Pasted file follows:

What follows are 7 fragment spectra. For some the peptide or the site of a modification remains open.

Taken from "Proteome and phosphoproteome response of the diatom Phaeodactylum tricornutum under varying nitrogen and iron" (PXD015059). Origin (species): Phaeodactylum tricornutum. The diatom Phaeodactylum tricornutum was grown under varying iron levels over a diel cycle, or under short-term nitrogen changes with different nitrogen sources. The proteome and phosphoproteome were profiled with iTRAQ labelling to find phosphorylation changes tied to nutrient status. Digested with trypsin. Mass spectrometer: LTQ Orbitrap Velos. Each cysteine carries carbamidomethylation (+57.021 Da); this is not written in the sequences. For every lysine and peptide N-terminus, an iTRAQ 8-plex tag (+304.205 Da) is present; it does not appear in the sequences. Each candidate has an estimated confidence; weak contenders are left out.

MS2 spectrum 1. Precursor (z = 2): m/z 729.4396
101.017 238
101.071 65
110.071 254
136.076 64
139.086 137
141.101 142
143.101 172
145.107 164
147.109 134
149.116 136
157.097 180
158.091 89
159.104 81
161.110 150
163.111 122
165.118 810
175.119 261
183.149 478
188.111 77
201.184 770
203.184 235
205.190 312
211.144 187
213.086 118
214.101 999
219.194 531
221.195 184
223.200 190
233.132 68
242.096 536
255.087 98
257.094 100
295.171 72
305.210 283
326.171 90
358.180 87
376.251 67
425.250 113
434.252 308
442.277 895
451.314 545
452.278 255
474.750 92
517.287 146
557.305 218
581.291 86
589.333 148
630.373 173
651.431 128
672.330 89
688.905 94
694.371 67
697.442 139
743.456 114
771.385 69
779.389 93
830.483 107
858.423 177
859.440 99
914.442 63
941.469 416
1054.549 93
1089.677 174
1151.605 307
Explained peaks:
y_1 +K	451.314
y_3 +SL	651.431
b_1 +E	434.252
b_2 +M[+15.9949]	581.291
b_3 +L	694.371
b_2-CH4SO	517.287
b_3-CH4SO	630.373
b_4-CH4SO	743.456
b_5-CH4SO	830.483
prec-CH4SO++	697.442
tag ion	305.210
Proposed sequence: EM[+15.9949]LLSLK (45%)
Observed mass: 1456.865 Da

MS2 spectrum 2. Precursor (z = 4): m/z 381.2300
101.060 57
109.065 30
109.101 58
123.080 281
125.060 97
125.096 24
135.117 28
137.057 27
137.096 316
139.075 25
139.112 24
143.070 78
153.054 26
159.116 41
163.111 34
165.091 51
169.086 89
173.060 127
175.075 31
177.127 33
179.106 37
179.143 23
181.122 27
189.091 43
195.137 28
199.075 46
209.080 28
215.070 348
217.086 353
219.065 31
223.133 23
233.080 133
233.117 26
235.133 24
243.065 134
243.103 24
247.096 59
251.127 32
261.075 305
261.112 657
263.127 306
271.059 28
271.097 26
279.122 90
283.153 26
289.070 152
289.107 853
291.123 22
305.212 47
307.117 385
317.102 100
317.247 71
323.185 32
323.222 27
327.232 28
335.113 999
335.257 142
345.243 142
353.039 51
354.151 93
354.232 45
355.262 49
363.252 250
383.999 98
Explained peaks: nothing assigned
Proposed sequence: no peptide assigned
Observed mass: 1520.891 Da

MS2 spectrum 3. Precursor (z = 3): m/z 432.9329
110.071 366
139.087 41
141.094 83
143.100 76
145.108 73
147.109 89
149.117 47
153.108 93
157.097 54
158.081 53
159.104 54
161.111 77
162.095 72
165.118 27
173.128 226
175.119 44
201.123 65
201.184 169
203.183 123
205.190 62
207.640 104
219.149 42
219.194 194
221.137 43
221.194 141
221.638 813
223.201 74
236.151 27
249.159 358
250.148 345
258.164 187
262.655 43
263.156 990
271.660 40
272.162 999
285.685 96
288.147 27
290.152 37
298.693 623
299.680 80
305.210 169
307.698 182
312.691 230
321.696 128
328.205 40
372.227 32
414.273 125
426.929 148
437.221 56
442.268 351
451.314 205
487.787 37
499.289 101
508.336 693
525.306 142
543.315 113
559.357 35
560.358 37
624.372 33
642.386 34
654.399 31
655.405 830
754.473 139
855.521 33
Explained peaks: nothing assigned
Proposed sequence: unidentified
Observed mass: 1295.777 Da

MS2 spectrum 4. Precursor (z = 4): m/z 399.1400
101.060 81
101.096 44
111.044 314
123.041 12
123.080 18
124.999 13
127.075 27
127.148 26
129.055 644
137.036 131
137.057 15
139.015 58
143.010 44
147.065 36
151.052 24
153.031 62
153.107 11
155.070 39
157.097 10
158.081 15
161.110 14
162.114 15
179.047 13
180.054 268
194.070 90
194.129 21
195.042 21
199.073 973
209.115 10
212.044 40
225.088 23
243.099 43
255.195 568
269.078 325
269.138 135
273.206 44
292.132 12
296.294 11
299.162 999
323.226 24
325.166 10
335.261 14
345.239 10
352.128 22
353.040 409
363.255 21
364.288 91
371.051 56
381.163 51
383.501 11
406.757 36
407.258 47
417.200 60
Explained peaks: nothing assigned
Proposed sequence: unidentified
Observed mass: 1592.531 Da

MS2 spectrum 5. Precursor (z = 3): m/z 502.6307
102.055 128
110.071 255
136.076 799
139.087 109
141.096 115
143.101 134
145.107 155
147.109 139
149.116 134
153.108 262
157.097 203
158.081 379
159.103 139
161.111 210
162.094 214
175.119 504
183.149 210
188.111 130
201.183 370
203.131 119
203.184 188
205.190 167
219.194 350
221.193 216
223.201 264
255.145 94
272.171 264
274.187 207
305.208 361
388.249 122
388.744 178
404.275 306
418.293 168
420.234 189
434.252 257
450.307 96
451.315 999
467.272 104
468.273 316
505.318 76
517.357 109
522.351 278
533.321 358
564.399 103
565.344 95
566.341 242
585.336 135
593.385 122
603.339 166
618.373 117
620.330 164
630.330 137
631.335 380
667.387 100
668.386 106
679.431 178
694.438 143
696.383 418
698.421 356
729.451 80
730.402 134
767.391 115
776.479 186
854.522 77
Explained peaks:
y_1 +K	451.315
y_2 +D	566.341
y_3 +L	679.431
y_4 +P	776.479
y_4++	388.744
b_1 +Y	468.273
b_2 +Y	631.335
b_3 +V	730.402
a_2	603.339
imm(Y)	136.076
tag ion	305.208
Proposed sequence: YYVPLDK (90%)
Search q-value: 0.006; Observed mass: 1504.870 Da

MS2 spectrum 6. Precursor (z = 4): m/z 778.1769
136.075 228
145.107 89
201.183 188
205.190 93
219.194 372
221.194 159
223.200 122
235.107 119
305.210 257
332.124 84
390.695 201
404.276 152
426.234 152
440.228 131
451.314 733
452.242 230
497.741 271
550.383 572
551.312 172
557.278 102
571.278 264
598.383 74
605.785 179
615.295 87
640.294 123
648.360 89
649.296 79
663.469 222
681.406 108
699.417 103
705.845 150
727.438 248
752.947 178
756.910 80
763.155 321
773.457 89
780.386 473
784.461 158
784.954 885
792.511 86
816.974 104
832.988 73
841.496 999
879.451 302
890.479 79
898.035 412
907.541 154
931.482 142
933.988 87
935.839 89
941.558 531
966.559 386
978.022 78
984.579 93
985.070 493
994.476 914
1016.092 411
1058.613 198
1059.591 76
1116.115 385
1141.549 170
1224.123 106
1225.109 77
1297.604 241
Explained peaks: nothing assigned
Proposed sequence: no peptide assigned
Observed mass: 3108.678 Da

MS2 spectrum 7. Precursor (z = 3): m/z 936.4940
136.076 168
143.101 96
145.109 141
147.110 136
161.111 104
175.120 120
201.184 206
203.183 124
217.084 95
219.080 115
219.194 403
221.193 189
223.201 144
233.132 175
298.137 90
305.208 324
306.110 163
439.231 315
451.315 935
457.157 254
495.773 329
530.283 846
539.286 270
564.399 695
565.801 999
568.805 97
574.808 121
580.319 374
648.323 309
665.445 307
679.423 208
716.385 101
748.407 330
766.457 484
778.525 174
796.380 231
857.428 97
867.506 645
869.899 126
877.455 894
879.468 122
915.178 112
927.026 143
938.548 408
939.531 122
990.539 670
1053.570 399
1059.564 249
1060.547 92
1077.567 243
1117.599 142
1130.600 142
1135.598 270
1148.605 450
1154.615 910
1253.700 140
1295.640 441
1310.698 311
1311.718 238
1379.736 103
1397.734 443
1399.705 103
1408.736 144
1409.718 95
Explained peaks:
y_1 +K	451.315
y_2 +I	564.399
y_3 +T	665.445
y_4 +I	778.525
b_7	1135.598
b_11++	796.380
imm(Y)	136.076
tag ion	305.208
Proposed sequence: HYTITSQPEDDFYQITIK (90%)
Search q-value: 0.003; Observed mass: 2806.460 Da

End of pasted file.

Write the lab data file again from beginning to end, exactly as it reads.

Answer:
What follows are 7 fragment spectra. For some the peptide or the site of a modification remains open.

Taken from "Proteome and phosphoproteome response of the diatom Phaeodactylum tricornutum under varying nitrogen and iron" (PXD015059). Origin (species): Phaeodactylum tricornutum. The diatom Phaeodactylum tricornutum was grown under varying iron levels over a diel cycle, or under short-term nitrogen changes with different nitrogen sources. The proteome and phosphoproteome were profiled with iTRAQ labelling to find phosphorylation changes tied to nutrient status. Digested with trypsin. Mass spectrometer: LTQ Orbitrap Velos. Each cysteine carries carbamidomethylation (+57.021 Da); this is not written in the sequences. For every lysine and peptide N-terminus, an iTRAQ 8-plex tag (+304.205 Da) is present; it does not appear in the sequences. Each candidate has an estimated confidence; weak contenders are left out.

MS2 spectrum 1. Precursor (z = 2): m/z 729.4396
101.017 238
101.071 65
110.071 254
136.076 64
139.086 137
141.101 142
143.101 172
145.107 164
147.109 134
149.116 136
157.097 180
158.091 89
159.104 81
161.110 150
163.111 122
165.118 810
175.119 261
183.149 478
188.111 77
201.184 770
203.184 235
205.190 312
211.144 187
213.086 118
214.101 999
219.194 531
221.195 184
223.200 190
233.132 68
242.096 536
255.087 98
257.094 100
295.171 72
305.210 283
326.171 90
358.180 87
376.251 67
425.250 113
434.252 308
442.277 895
451.314 545
452.278 255
474.750 92
517.287 146
557.305 218
581.291 86
589.333 148
630.373 173
651.431 128
672.330 89
688.905 94
694.371 67
697.442 139
743.456 114
771.385 69
779.389 93
830.483 107
858.423 177
859.440 99
914.442 63
941.469 416
1054.549 93
1089.677 174
1151.605 307
Explained peaks:
y_1 +K	451.314
y_3 +SL	651.431
b_1 +E	434.252
b_2 +M[+15.9949]	581.291
b_3 +L	694.371
b_2-CH4SO	517.287
b_3-CH4SO	630.373
b_4-CH4SO	743.456
b_5-CH4SO	830.483
prec-CH4SO++	697.442
tag ion	305.210
Proposed sequence: EM[+15.9949]LLSLK (45%)
Observed mass: 1456.865 Da

MS2 spectrum 2. Precursor (z = 4): m/z 381.2300
101.060 57
109.065 30
109.101 58
123.080 281
125.060 97
125.096 24
135.117 28
137.057 27
137.096 316
139.075 25
139.112 24
143.070 78
153.054 26
159.116 41
163.111 34
165.091 51
169.086 89
173.060 127
175.075 31
177.127 33
179.106 37
179.143 23
181.122 27
189.091 43
195.137 28
199.075 46
209.080 28
215.070 348
217.086 353
219.065 31
223.133 23
233.080 133
233.117 26
235.133 24
243.065 134
243.103 24
247.096 59
251.127 32
261.075 305
261.112 657
263.127 306
271.059 28
271.097 26
279.122 90
283.153 26
289.070 152
289.107 853
291.123 22
305.212 47
307.117 385
317.102 100
317.247 71
323.185 32
323.222 27
327.232 28
335.113 999
335.257 142
345.243 142
353.039 51
354.151 93
354.232 45
355.262 49
363.252 250
383.999 98
Explained peaks: nothing assigned
Proposed sequence: no peptide assigned
Observed mass: 1520.891 Da

MS2 spectrum 3. Precursor (z = 3): m/z 432.9329
110.071 366
139.087 41
141.094 83
143.100 76
145.108 73
147.109 89
149.117 47
153.108 93
157.097 54
158.081 53
159.104 54
161.111 77
162.095 72
165.118 27
173.128 226
175.119 44
201.123 65
201.184 169
203.183 123
205.190 62
207.640 104
219.149 42
219.194 194
221.137 43
221.194 141
221.638 813
223.201 74
236.151 27
249.159 358
250.148 345
258.164 187
262.655 43
263.156 990
271.660 40
272.162 999
285.685 96
288.147 27
290.152 37
298.693 623
299.680 80
305.210 169
307.698 182
312.691 230
321.696 128
328.205 40
372.227 32
414.273 125
426.929 148
437.221 56
442.268 351
451.314 205
487.787 37
499.289 101
508.336 693
525.306 142
543.315 113
559.357 35
560.358 37
624.372 33
642.386 34
654.399 31
655.405 830
754.473 139
855.521 33
Explained peaks: nothing assigned
Proposed sequence: unidentified
Observed mass: 1295.777 Da

MS2 spectrum 4. Precursor (z = 4): m/z 399.1400
101.060 81
101.096 44
111.044 314
123.041 12
123.080 18
124.999 13
127.075 27
127.148 26
129.055 644
137.036 131
137.057 15
139.015 58
143.010 44
147.065 36
151.052 24
153.031 62
153.107 11
155.070 39
157.097 10
158.081 15
161.110 14
162.114 15
179.047 13
180.054 268
194.070 90
194.129 21
195.042 21
199.073 973
209.115 10
212.044 40
225.088 23
243.099 43
255.195 568
269.078 325
269.138 135
273.206 44
292.132 12
296.294 11
299.162 999
323.226 24
325.166 10
335.261 14
345.239 10
352.128 22
353.040 409
363.255 21
364.288 91
371.051 56
381.163 51
383.501 11
406.757 36
407.258 47
417.200 60
Explained peaks: nothing assigned
Proposed sequence: unidentified
Observed mass: 1592.531 Da

MS2 spectrum 5. Precursor (z = 3): m/z 502.6307
102.055 128
110.071 255
136.076 799
139.087 109
141.096 115
143.101 134
145.107 155
147.109 139
149.116 134
153.108 262
157.097 203
158.081 379
159.103 139
161.111 210
162.094 214
175.119 504
183.149 210
188.111 130
201.183 370
203.131 119
203.184 188
205.190 167
219.194 350
221.193 216
223.201 264
255.145 94
272.171 264
274.187 207
305.208 361
388.249 122
388.744 178
404.275 306
418.293 168
420.234 189
434.252 257
450.307 96
451.315 999
467.272 104
468.273 316
505.318 76
517.357 109
522.351 278
533.321 358
564.399 103
565.344 95
566.341 242
585.336 135
593.385 122
603.339 166
618.373 117
620.330 164
630.330 137
631.335 380
667.387 100
668.386 106
679.431 178
694.438 143
696.383 418
698.421 356
729.451 80
730.402 134
767.391 115
776.479 186
854.522 77
Explained peaks:
y_1 +K	451.315
y_2 +D	566.341
y_3 +L	679.431
y_4 +P	776.479
y_4++	388.744
b_1 +Y	468.273
b_2 +Y	631.335
b_3 +V	730.402
a_2	603.339
imm(Y)	136.076
tag ion	305.208
Proposed sequence: YYVPLDK (90%)
Search q-value: 0.006; Observed mass: 1504.870 Da

MS2 spectrum 6. Precursor (z = 4): m/z 778.1769
136.075 228
145.107 89
201.183 188
205.190 93
219.194 372
221.194 159
223.200 122
235.107 119
305.210 257
332.124 84
390.695 201
404.276 152
426.234 152
440.228 131
451.314 733
452.242 230
497.741 271
550.383 572
551.312 172
557.278 102
571.278 264
598.383 74
605.785 179
615.295 87
640.294 123
648.360 89
649.296 79
663.469 222
681.406 108
699.417 103
705.845 150
727.438 248
752.947 178
756.910 80
763.155 321
773.457 89
780.386 473
784.461 158
784.954 885
792.511 86
816.974 104
832.988 73
841.496 999
879.451 302
890.479 79
898.035 412
907.541 154
931.482 142
933.988 87
935.839 89
941.558 531
966.559 386
978.022 78
984.579 93
985.070 493
994.476 914
1016.092 411
1058.613 198
1059.591 76
1116.115 385
1141.549 170
1224.123 106
1225.109 77
1297.604 241
Explained peaks: nothing assigned
Proposed sequence: no peptide assigned
Observed mass: 3108.678 Da

MS2 spectrum 7. Precursor (z = 3): m/z 936.4940
136.076 168
143.101 96
145.109 141
147.110 136
161.111 104
175.120 120
201.184 206
203.183 124
217.084 95
219.080 115
219.194 403
221.193 189
223.201 144
233.132 175
298.137 90
305.208 324
306.110 163
439.231 315
451.315 935
457.157 254
495.773 329
530.283 846
539.286 270
564.399 695
565.801 999
568.805 97
574.808 121
580.319 374
648.323 309
665.445 307
679.423 208
716.385 101
748.407 330
766.457 484
778.525 174
796.380 231
857.428 97
867.506 645
869.899 126
877.455 894
879.468 122
915.178 112
927.026 143
938.548 408
939.531 122
990.539 670
1053.570 399
1059.564 249
1060.547 92
1077.567 243
1117.599 142
1130.600 142
1135.598 270
1148.605 450
1154.615 910
1253.700 140
1295.640 441
1310.698 311
1311.718 238
1379.736 103
1397.734 443
1399.705 103
1408.736 144
1409.718 95
Explained peaks:
y_1 +K	451.315
y_2 +I	564.399
y_3 +T	665.445
y_4 +I	778.525
b_7	1135.598
b_11++	796.380
imm(Y)	136.076
tag ion	305.208
Proposed sequence: HYTITSQPEDDFYQITIK (90%)
Search q-value: 0.003; Observed mass: 2806.460 Da